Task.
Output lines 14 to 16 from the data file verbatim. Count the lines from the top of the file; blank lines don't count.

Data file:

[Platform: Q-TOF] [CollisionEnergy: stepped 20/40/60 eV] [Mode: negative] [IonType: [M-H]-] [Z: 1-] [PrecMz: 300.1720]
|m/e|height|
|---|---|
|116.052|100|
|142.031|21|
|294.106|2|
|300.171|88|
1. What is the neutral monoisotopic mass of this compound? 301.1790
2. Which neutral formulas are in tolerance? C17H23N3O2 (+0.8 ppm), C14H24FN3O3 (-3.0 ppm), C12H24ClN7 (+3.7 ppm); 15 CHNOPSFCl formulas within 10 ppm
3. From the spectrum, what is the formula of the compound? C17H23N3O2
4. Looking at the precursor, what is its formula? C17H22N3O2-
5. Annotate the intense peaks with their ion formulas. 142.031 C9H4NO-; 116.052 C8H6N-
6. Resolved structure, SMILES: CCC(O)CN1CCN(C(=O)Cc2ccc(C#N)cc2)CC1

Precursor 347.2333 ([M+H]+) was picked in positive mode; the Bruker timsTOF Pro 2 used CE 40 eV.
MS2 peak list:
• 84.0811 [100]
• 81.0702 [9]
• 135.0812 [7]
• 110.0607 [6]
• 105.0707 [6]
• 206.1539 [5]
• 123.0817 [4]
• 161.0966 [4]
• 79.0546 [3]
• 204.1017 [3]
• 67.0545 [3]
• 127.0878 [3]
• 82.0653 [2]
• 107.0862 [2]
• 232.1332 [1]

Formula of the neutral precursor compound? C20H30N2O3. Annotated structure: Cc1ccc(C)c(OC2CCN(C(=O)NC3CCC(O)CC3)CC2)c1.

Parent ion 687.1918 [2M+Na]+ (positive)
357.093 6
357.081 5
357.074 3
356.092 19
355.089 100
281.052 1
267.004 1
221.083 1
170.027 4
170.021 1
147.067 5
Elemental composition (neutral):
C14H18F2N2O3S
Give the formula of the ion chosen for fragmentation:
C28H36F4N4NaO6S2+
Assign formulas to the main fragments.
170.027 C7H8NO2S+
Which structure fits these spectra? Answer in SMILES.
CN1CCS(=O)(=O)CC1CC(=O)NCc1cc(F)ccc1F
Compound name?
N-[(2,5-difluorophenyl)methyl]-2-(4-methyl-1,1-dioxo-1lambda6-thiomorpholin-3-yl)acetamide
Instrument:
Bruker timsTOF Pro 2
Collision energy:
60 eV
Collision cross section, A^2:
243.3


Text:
Precursor 347.2333 ([M+H]+) was picked in positive mode; the Bruker timsTOF Pro 2 used CE 40 eV.
MS2 peak list:
• 84.0811 [100]